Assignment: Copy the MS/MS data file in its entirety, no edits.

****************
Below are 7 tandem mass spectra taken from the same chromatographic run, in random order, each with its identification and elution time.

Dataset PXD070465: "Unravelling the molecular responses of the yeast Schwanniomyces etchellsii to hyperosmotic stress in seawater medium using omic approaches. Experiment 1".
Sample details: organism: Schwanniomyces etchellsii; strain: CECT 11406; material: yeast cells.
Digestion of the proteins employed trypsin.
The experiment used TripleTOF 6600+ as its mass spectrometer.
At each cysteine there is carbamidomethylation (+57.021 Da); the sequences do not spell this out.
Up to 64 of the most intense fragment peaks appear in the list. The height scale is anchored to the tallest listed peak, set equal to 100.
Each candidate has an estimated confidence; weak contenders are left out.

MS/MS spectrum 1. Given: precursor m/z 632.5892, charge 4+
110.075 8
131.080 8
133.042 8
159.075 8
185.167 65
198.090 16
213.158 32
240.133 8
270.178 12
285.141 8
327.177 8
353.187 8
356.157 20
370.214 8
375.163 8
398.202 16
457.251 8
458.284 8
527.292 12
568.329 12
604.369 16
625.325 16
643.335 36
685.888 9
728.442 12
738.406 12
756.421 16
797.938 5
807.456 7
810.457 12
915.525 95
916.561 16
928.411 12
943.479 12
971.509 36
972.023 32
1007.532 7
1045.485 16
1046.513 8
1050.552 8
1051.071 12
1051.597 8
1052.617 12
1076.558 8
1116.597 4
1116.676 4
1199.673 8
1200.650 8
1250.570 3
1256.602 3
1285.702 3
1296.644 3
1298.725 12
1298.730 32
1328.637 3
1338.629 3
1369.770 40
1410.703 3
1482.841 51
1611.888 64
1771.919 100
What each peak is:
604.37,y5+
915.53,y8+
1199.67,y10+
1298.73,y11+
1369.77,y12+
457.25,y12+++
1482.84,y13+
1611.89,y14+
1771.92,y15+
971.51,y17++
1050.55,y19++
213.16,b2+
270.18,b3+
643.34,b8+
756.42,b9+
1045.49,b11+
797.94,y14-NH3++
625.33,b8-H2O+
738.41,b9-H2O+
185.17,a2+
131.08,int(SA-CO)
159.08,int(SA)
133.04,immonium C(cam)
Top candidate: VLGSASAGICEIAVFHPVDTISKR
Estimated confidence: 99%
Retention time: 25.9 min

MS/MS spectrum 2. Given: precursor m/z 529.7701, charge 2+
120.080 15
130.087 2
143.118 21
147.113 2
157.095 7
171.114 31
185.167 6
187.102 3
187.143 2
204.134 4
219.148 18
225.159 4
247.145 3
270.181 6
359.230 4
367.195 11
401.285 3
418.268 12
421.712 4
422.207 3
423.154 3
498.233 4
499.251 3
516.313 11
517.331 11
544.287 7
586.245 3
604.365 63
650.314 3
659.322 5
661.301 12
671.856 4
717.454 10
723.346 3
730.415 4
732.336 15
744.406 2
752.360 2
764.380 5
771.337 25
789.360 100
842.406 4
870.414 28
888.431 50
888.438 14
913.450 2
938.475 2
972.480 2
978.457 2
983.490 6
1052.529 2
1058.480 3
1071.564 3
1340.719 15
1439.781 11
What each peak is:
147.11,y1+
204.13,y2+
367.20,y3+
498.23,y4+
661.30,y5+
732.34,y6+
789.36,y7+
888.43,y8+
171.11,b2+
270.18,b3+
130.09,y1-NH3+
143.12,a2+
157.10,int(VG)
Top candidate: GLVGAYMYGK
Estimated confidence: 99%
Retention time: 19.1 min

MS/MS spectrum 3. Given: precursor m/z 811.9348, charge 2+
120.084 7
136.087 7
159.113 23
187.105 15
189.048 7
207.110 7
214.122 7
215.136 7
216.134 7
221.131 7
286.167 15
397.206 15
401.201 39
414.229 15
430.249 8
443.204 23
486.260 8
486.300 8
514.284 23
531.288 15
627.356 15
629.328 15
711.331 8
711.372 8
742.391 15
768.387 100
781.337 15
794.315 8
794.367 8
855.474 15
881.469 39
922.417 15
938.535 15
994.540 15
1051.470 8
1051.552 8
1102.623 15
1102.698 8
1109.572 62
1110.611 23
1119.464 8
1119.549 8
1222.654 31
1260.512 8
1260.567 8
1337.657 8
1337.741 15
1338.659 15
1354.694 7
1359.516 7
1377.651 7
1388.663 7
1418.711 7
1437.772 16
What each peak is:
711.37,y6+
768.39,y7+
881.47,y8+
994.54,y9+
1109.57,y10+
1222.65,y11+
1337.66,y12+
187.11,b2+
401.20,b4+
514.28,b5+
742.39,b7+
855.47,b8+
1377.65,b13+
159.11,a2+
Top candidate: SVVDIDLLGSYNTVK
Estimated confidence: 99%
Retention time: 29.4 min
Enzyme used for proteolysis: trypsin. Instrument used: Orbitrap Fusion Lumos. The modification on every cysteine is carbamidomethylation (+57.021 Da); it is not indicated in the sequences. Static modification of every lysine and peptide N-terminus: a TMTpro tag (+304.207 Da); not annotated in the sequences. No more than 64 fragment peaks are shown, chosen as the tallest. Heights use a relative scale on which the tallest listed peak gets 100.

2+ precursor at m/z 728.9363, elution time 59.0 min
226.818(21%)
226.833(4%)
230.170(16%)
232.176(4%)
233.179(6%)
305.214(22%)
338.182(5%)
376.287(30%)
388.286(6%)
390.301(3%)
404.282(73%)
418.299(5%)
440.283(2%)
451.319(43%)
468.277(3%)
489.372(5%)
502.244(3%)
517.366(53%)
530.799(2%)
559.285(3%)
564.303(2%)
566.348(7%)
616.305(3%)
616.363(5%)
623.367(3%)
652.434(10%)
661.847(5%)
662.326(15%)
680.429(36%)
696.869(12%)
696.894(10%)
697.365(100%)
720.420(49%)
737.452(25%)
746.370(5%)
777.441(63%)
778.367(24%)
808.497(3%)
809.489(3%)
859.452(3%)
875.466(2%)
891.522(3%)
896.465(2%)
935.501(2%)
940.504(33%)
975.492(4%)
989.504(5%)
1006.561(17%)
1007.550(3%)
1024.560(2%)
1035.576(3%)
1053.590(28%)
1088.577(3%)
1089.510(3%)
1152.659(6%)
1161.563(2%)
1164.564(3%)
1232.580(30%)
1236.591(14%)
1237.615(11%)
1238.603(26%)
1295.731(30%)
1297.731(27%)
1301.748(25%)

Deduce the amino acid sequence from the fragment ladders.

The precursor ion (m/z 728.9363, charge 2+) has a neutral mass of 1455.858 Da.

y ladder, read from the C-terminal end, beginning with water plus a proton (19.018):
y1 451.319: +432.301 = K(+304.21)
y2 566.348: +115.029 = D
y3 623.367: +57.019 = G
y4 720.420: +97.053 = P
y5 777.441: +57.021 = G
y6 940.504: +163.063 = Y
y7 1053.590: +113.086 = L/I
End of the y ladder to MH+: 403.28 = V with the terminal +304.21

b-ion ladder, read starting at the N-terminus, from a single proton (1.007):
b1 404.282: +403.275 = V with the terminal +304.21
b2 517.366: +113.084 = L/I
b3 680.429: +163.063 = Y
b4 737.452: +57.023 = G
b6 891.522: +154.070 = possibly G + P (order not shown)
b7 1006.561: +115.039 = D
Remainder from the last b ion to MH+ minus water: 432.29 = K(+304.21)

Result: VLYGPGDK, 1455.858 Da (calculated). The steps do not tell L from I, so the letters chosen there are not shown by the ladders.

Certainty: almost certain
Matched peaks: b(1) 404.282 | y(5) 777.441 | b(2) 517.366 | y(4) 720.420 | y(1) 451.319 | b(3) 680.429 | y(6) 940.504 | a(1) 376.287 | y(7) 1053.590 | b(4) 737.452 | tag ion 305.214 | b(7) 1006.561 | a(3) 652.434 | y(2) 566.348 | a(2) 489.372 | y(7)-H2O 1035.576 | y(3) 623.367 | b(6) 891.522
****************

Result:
Below are 7 tandem mass spectra taken from the same chromatographic run, in random order, each with its identification and elution time.

Dataset PXD070465: "Unravelling the molecular responses of the yeast Schwanniomyces etchellsii to hyperosmotic stress in seawater medium using omic approaches. Experiment 1".
Sample details: organism: Schwanniomyces etchellsii; strain: CECT 11406; material: yeast cells.
Digestion of the proteins employed trypsin.
The experiment used TripleTOF 6600+ as its mass spectrometer.
At each cysteine there is carbamidomethylation (+57.021 Da); the sequences do not spell this out.
Up to 64 of the most intense fragment peaks appear in the list. The height scale is anchored to the tallest listed peak, set equal to 100.
Each candidate has an estimated confidence; weak contenders are left out.

MS/MS spectrum 1. Given: precursor m/z 632.5892, charge 4+
110.075 8
131.080 8
133.042 8
159.075 8
185.167 65
198.090 16
213.158 32
240.133 8
270.178 12
285.141 8
327.177 8
353.187 8
356.157 20
370.214 8
375.163 8
398.202 16
457.251 8
458.284 8
527.292 12
568.329 12
604.369 16
625.325 16
643.335 36
685.888 9
728.442 12
738.406 12
756.421 16
797.938 5
807.456 7
810.457 12
915.525 95
916.561 16
928.411 12
943.479 12
971.509 36
972.023 32
1007.532 7
1045.485 16
1046.513 8
1050.552 8
1051.071 12
1051.597 8
1052.617 12
1076.558 8
1116.597 4
1116.676 4
1199.673 8
1200.650 8
1250.570 3
1256.602 3
1285.702 3
1296.644 3
1298.725 12
1298.730 32
1328.637 3
1338.629 3
1369.770 40
1410.703 3
1482.841 51
1611.888 64
1771.919 100
What each peak is:
604.37,y5+
915.53,y8+
1199.67,y10+
1298.73,y11+
1369.77,y12+
457.25,y12+++
1482.84,y13+
1611.89,y14+
1771.92,y15+
971.51,y17++
1050.55,y19++
213.16,b2+
270.18,b3+
643.34,b8+
756.42,b9+
1045.49,b11+
797.94,y14-NH3++
625.33,b8-H2O+
738.41,b9-H2O+
185.17,a2+
131.08,int(SA-CO)
159.08,int(SA)
133.04,immonium C(cam)
Top candidate: VLGSASAGICEIAVFHPVDTISKR
Estimated confidence: 99%
Retention time: 25.9 min

MS/MS spectrum 2. Given: precursor m/z 529.7701, charge 2+
120.080 15
130.087 2
143.118 21
147.113 2
157.095 7
171.114 31
185.167 6
187.102 3
187.143 2
204.134 4
219.148 18
225.159 4
247.145 3
270.181 6
359.230 4
367.195 11
401.285 3
418.268 12
421.712 4
422.207 3
423.154 3
498.233 4
499.251 3
516.313 11
517.331 11
544.287 7
586.245 3
604.365 63
650.314 3
659.322 5
661.301 12
671.856 4
717.454 10
723.346 3
730.415 4
732.336 15
744.406 2
752.360 2
764.380 5
771.337 25
789.360 100
842.406 4
870.414 28
888.431 50
888.438 14
913.450 2
938.475 2
972.480 2
978.457 2
983.490 6
1052.529 2
1058.480 3
1071.564 3
1340.719 15
1439.781 11
What each peak is:
147.11,y1+
204.13,y2+
367.20,y3+
498.23,y4+
661.30,y5+
732.34,y6+
789.36,y7+
888.43,y8+
171.11,b2+
270.18,b3+
130.09,y1-NH3+
143.12,a2+
157.10,int(VG)
Top candidate: GLVGAYMYGK
Estimated confidence: 99%
Retention time: 19.1 min

MS/MS spectrum 3. Given: precursor m/z 811.9348, charge 2+
120.084 7
136.087 7
159.113 23
187.105 15
189.048 7
207.110 7
214.122 7
215.136 7
216.134 7
221.131 7
286.167 15
397.206 15
401.201 39
414.229 15
430.249 8
443.204 23
486.260 8
486.300 8
514.284 23
531.288 15
627.356 15
629.328 15
711.331 8
711.372 8
742.391 15
768.387 100
781.337 15
794.315 8
794.367 8
855.474 15
881.469 39
922.417 15
938.535 15
994.540 15
1051.470 8
1051.552 8
1102.623 15
1102.698 8
1109.572 62
1110.611 23
1119.464 8
1119.549 8
1222.654 31
1260.512 8
1260.567 8
1337.657 8
1337.741 15
1338.659 15
1354.694 7
1359.516 7
1377.651 7
1388.663 7
1418.711 7
1437.772 16
What each peak is:
711.37,y6+
768.39,y7+
881.47,y8+
994.54,y9+
1109.57,y10+
1222.65,y11+
1337.66,y12+
187.11,b2+
401.20,b4+
514.28,b5+
742.39,b7+
855.47,b8+
1377.65,b13+
159.11,a2+
Top candidate: SVVDIDLLGSYNTVK
Estimated confidence: 99%
Retention time: 29.4 min
Enzyme used for proteolysis: trypsin. Instrument used: Orbitrap Fusion Lumos. The modification on every cysteine is carbamidomethylation (+57.021 Da); it is not indicated in the sequences. Static modification of every lysine and peptide N-terminus: a TMTpro tag (+304.207 Da); not annotated in the sequences. No more than 64 fragment peaks are shown, chosen as the tallest. Heights use a relative scale on which the tallest listed peak gets 100.

2+ precursor at m/z 728.9363, elution time 59.0 min
226.818(21%)
226.833(4%)
230.170(16%)
232.176(4%)
233.179(6%)
305.214(22%)
338.182(5%)
376.287(30%)
388.286(6%)
390.301(3%)
404.282(73%)
418.299(5%)
440.283(2%)
451.319(43%)
468.277(3%)
489.372(5%)
502.244(3%)
517.366(53%)
530.799(2%)
559.285(3%)
564.303(2%)
566.348(7%)
616.305(3%)
616.363(5%)
623.367(3%)
652.434(10%)
661.847(5%)
662.326(15%)
680.429(36%)
696.869(12%)
696.894(10%)
697.365(100%)
720.420(49%)
737.452(25%)
746.370(5%)
777.441(63%)
778.367(24%)
808.497(3%)
809.489(3%)
859.452(3%)
875.466(2%)
891.522(3%)
896.465(2%)
935.501(2%)
940.504(33%)
975.492(4%)
989.504(5%)
1006.561(17%)
1007.550(3%)
1024.560(2%)
1035.576(3%)
1053.590(28%)
1088.577(3%)
1089.510(3%)
1152.659(6%)
1161.563(2%)
1164.564(3%)
1232.580(30%)
1236.591(14%)
1237.615(11%)
1238.603(26%)
1295.731(30%)
1297.731(27%)
1301.748(25%)

Deduce the amino acid sequence from the fragment ladders.

The precursor ion (m/z 728.9363, charge 2+) has a neutral mass of 1455.858 Da.

y ladder, read from the C-terminal end, beginning with water plus a proton (19.018):
y1 451.319: +432.301 = K(+304.21)
y2 566.348: +115.029 = D
y3 623.367: +57.019 = G
y4 720.420: +97.053 = P
y5 777.441: +57.021 = G
y6 940.504: +163.063 = Y
y7 1053.590: +113.086 = L/I
End of the y ladder to MH+: 403.28 = V with the terminal +304.21

b-ion ladder, read starting at the N-terminus, from a single proton (1.007):
b1 404.282: +403.275 = V with the terminal +304.21
b2 517.366: +113.084 = L/I
b3 680.429: +163.063 = Y
b4 737.452: +57.023 = G
b6 891.522: +154.070 = possibly G + P (order not shown)
b7 1006.561: +115.039 = D
Remainder from the last b ion to MH+ minus water: 432.29 = K(+304.21)

Result: VLYGPGDK, 1455.858 Da (calculated). The steps do not tell L from I, so the letters chosen there are not shown by the ladders.

Certainty: almost certain
Matched peaks: b(1) 404.282 | y(5) 777.441 | b(2) 517.366 | y(4) 720.420 | y(1) 451.319 | b(3) 680.429 | y(6) 940.504 | a(1) 376.287 | y(7) 1053.590 | b(4) 737.452 | tag ion 305.214 | b(7) 1006.561 | a(3) 652.434 | y(2) 566.348 | a(2) 489.372 | y(7)-H2O 1035.576 | y(3) 623.367 | b(6) 891.522